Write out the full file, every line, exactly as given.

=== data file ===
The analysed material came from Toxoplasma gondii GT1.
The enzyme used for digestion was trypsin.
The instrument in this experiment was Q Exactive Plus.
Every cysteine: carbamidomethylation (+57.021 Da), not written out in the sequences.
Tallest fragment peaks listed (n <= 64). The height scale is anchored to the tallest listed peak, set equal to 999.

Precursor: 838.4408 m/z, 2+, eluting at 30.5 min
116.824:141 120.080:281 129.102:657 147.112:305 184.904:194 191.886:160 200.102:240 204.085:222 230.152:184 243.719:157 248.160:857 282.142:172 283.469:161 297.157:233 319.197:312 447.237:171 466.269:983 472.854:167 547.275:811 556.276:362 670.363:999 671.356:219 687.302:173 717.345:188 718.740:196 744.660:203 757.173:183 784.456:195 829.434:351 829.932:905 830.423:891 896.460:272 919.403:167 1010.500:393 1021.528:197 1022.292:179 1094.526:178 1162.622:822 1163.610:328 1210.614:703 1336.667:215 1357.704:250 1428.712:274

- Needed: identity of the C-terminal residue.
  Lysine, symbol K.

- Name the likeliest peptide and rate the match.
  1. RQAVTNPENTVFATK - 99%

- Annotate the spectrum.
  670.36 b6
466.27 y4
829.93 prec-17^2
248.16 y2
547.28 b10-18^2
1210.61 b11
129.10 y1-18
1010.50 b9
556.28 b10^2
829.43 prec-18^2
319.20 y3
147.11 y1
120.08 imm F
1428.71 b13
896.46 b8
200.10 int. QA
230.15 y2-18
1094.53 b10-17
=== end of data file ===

The analysed material came from Toxoplasma gondii GT1.
The enzyme used for digestion was trypsin.
The instrument in this experiment was Q Exactive Plus.
Every cysteine: carbamidomethylation (+57.021 Da), not written out in the sequences.
Tallest fragment peaks listed (n <= 64). The height scale is anchored to the tallest listed peak, set equal to 999.

Precursor: 838.4408 m/z, 2+, eluting at 30.5 min
116.824:141 120.080:281 129.102:657 147.112:305 184.904:194 191.886:160 200.102:240 204.085:222 230.152:184 243.719:157 248.160:857 282.142:172 283.469:161 297.157:233 319.197:312 447.237:171 466.269:983 472.854:167 547.275:811 556.276:362 670.363:999 671.356:219 687.302:173 717.345:188 718.740:196 744.660:203 757.173:183 784.456:195 829.434:351 829.932:905 830.423:891 896.460:272 919.403:167 1010.500:393 1021.528:197 1022.292:179 1094.526:178 1162.622:822 1163.610:328 1210.614:703 1336.667:215 1357.704:250 1428.712:274

- Needed: identity of the C-terminal residue.
  Lysine, symbol K.

- Name the likeliest peptide and rate the match.
  1. RQAVTNPENTVFATK - 99%

- Annotate the spectrum.
  670.36 b6
466.27 y4
829.93 prec-17^2
248.16 y2
547.28 b10-18^2
1210.61 b11
129.10 y1-18
1010.50 b9
556.28 b10^2
829.43 prec-18^2
319.20 y3
147.11 y1
120.08 imm F
1428.71 b13
896.46 b8
200.10 int. QA
230.15 y2-18
1094.53 b10-17